[Ed. Note. For other cases, see Covenants, Cent. Dig. $ 67; Dec. Dig. $ 69.*] Appeal from Trial Term, New York County.

Action by John Davis and another against John McCarthy. From a judgment for plaintiffs, defendant appeals. Affirmed.

The following is the opinion of GREENBAUM, J., in the court below:

On May 1, 1858, one John J. Crane, who then was the owner of the premises known as No. 21 West Nineteenth street and No. 18 West Twentieth street, which, taken together, formed one parcel of land running from street to street, 25 feet in width on each street and 184 feet in depth, conveyed the Twentieth street lot and a building thereon erected, being 25 feet wide and 92 feet in depth to the middle of the block, to one Isaac Sherman by deed containing the following restriction: “Which said last-mentioned lot [referring to the Nineteenth street lot), now owned by the said John J. Crane, shall be restricted when sold or built upon by him as follows, namely, that any building *For other cases see same topic & $ NUMBER in Dec. & Am. Digs. 1907 to date, & Rep’r Indexes

erected on said last-mentioned lot shall not exceed the depth of 65 feet, commencing on the line of Nineteenth street, leaving the balance of said lot 27 feet in depth as an open yard in the rear of said lot." Through various mesne conveyances the title to No. 18 West Twentieth street became vested in the plaintiffs and the title to No. 21 West Nineteenth street in the defendant. The plaintiffs having also acquired the title to the premises known as Nos. 20 and 22 West Twentieth street and to No. 23 West Nineteenth street, which is directly in the rear of No. 20 West Twentieth street, erected an 11story fireproof store and loft building which covered 75 feet on Twentieth street to a depth of about 30 feet, excepting that the ground floor was extended to a further depth of 8 feet with a skylight, and also excepting that the middle 25 feet of the building extended through to Nineteenth street. The upper stories in the rear of the part of plaintiffs' building directly overlooking defendant's premises have three windows on each of the stories above the ground floor, leaving a space of 12 feet on plaintiffs' premises, which, with the additional 27 feet in the rear of defendant's premises, would furnish a total air and light space of 39 feet. The defendant has threatened to erect upon his Nineteenth street lot an 11-story building to the depth of 85 feet, so that instead of the open space of 27 feet in the rear of his lot, to which plaintiffs claim an easement of light and air, there would be but 7 feet. TO perpetually restrain the defendant from consummating his threatened erection the plaintiffs bring this suit.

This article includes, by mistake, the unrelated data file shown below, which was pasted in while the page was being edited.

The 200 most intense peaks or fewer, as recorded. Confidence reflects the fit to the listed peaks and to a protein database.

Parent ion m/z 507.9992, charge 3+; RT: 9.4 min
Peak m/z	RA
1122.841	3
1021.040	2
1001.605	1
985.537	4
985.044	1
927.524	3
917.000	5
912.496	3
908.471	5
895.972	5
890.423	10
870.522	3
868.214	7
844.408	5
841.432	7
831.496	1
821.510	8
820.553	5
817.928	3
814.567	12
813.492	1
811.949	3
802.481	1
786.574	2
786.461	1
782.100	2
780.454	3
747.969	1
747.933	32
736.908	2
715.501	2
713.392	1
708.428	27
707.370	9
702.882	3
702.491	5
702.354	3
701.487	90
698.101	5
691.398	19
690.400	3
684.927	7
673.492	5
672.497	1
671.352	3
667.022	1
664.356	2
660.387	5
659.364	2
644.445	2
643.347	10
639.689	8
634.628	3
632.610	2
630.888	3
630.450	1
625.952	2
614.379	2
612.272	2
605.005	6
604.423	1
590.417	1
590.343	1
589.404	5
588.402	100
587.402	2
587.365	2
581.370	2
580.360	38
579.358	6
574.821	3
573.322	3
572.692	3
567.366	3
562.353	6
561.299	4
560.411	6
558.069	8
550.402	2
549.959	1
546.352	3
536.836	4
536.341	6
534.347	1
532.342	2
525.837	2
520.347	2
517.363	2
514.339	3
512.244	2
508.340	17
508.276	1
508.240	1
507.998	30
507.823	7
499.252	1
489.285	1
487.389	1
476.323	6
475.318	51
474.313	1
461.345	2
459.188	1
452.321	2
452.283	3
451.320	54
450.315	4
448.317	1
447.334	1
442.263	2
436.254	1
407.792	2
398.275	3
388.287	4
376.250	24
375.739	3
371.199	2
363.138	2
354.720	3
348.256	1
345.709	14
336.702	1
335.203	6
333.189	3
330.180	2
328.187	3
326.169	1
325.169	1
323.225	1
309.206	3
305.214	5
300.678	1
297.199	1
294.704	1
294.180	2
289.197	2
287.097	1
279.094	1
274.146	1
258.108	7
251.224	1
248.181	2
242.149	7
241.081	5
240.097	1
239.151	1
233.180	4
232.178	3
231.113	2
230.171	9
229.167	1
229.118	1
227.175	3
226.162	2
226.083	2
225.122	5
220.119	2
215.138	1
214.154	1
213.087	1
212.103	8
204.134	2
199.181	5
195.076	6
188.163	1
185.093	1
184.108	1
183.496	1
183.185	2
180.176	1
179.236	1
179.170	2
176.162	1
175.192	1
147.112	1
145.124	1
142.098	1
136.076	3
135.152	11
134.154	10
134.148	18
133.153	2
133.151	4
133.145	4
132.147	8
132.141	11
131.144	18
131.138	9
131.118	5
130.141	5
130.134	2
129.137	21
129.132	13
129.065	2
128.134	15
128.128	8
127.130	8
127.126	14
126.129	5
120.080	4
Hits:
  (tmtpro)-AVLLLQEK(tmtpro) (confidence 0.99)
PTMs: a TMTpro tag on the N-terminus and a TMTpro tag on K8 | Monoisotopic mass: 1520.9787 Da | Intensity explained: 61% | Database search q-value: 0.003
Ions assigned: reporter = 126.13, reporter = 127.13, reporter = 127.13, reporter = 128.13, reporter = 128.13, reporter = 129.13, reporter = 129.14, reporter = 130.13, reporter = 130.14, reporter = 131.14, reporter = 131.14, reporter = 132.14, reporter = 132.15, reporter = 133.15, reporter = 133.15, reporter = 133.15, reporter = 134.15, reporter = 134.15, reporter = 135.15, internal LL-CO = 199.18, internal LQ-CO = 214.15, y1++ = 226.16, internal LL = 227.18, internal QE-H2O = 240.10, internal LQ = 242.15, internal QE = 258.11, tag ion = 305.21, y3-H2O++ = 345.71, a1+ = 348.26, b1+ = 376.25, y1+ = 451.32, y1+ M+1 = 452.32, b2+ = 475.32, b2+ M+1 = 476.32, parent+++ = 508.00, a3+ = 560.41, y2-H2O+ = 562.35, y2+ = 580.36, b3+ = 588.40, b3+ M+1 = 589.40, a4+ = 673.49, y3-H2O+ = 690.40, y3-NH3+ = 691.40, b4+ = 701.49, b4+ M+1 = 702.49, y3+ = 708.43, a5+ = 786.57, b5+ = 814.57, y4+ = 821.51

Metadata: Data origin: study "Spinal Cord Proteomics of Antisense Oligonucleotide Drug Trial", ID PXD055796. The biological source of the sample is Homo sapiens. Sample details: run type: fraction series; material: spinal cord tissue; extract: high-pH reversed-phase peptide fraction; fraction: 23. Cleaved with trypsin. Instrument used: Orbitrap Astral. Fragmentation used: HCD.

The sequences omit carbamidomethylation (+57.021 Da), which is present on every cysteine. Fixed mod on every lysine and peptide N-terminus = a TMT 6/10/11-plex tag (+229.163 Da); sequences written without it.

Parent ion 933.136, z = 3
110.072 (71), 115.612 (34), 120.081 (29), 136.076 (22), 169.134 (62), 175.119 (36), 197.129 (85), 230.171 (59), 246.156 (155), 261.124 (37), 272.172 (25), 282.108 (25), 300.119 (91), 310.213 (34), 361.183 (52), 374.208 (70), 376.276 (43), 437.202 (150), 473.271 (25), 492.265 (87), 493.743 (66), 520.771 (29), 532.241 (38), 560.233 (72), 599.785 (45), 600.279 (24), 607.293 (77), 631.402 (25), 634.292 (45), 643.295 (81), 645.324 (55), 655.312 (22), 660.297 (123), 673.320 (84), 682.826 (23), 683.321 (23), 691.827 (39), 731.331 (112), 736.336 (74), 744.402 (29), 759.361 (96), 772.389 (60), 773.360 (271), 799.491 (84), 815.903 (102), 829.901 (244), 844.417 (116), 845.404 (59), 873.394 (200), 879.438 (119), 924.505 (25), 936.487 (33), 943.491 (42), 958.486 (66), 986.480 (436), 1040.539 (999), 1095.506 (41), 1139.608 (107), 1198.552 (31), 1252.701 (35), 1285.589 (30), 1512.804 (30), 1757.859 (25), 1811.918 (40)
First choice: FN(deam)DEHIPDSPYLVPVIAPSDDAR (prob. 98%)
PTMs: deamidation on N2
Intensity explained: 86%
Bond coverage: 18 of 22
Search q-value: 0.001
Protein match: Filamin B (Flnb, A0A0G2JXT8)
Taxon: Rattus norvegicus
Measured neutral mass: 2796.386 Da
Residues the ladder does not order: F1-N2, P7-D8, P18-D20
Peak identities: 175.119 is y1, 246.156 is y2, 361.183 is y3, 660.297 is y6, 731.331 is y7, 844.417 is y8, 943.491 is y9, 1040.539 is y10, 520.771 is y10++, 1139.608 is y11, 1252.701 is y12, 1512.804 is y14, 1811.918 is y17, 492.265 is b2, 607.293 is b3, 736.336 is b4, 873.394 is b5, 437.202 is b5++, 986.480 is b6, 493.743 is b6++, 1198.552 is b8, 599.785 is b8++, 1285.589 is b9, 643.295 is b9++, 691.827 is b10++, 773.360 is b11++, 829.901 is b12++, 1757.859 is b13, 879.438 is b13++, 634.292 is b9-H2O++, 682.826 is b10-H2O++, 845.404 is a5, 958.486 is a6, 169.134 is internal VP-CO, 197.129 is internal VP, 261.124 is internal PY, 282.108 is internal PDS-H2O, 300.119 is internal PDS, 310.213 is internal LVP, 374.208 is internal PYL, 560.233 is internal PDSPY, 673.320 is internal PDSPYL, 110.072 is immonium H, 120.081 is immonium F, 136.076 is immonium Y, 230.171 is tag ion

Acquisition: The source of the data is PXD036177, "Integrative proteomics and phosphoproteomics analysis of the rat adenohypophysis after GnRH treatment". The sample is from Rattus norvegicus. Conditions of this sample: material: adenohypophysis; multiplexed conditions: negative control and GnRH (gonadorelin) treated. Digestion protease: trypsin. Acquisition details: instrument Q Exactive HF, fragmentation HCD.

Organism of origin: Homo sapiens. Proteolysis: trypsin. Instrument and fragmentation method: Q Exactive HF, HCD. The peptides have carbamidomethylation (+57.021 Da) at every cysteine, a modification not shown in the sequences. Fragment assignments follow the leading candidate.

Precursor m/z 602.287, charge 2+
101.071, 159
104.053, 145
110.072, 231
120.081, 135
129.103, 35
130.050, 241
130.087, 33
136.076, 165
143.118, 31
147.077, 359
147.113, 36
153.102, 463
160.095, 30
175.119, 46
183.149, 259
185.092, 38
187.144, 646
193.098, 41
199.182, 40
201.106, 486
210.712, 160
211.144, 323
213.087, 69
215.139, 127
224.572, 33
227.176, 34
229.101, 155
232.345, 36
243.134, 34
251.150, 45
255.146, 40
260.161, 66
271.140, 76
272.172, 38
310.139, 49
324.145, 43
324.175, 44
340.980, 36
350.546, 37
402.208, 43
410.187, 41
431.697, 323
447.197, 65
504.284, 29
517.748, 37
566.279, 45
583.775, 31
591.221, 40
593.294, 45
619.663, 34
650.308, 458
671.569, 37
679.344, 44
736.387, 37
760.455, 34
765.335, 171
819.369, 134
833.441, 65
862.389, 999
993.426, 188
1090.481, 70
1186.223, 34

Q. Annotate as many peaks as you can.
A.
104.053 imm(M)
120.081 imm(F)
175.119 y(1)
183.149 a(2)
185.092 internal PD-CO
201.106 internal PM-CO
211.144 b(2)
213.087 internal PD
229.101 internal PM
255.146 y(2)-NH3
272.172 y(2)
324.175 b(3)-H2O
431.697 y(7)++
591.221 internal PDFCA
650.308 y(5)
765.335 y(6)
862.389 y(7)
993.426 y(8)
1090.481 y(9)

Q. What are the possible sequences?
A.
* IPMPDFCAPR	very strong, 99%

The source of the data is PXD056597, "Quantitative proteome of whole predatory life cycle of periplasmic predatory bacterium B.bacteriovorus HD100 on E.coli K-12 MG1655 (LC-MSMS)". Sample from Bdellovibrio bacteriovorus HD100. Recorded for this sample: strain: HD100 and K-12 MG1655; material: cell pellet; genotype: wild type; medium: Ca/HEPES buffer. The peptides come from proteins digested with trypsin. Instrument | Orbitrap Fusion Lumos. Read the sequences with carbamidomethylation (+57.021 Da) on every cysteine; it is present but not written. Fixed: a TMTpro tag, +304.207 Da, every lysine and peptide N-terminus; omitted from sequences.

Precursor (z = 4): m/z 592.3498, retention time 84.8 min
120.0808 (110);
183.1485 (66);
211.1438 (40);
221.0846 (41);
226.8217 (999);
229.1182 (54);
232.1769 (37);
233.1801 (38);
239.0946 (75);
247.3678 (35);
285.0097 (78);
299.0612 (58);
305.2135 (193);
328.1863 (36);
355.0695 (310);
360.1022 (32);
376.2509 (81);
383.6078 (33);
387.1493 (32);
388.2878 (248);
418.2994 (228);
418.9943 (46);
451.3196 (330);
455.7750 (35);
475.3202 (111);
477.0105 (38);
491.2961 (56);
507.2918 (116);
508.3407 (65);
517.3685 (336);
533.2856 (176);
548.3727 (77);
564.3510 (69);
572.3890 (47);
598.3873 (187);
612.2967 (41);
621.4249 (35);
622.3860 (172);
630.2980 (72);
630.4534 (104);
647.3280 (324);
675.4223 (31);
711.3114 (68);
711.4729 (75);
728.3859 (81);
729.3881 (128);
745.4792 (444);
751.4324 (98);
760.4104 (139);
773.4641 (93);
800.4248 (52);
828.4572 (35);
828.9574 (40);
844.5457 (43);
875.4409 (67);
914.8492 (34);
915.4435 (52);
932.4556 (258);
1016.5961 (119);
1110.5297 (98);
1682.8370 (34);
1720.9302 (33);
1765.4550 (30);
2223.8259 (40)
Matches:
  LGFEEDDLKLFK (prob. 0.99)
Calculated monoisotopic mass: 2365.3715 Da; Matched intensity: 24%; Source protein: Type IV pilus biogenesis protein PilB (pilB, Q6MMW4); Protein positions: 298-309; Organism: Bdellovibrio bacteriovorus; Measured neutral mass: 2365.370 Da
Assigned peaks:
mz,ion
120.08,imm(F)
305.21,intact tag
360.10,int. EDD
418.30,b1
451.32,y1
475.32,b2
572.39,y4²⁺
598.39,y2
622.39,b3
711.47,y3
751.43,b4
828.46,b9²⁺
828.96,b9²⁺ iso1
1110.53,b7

Defendant contends that his land is not restricted to a building 65 feet in depth, and that, even if such a restriction had in fact been originally imposed, the change since 1838 in the character of buildings in the block would defeat the right to equitable relief. It is also argued in behalf of the defendant that the covenant of Crane to Sherman to restrict was purely personal in nature, and that Sherman's grantees had no enforceable claim or right thereunder, An examination of the respective chains of title to the plaintiffs and defendant to their holdings reveals that on August 1, 1858, Crane conveyed his Nineteenth street property to one Wickham Hoffman by deed, which in its habendum clause contained the following restriction: “Subject also to the restriction that any building erected or to be erected on the lot hereby conveyed shall not exceed the depth of 65 feet, commencing from the line of Nineteenth street, leaving the balance of said lot twenty-seven feet in depth as an open yard, and the said Wickham Hoffman hereby accepts this conveyance as aforesaid, and hereby covenants and agrees with the said John J. Crane, his heirs and assigns, at all times, faithfully to keep and observe the covenant and restriction aforesaid." Defendant's title is deducible through a series of deeds, some of which refer to the restriction and some of which omit any reference thereto. On July 30, 1906, the then owner of the lot, one Sarah Marion May, conveyed it to one Randolph Guggenheimer by deed subject to the restriction in question, and said Guggenheimer conveyed it to defendant on May 1, 1907, also subject to said restriction. The defendant thus took title with actual notice of the existence of the restriction. The several deeds which constitute the chain of title to plaintiffs make no specific mention of the restriction of the Nineteenth street lot, and no restrictive agreement or covenant as to the depth of building on the Twentieth street lot appears ever to have been made.

It thus appears that there was no mutuality of restrictive covenants as to depth of building in favor of each lot as against the other, but that the Nineteenth street lot alone, upon the severance of title in the common owner of the Nineteenth street and Twentieth street lots, became a servient estate with an easement in favor of the Twentieth street lot. There evidently was no mutuality because none was intended, and it may be assumed that the Twentieth street lot became the dominant estate, because the purchaser apparently paid a sufficient valuable consideration to the grantor to acquire the easement in the Nineteenth street lot. The easement created in favor of plaintiffs' lot seems to me was in effect a grant and passes with the “appurtenances.” Valentine v. Schreiber, 3 App. Div. 235, 38 N. Y. Supp. 417; Hills v. Miller, 3 Paige, 234, 24 Am. Dec. 218. The covenant was expressly intended as a beneficial one to plaintiffs' land, and it may therefore be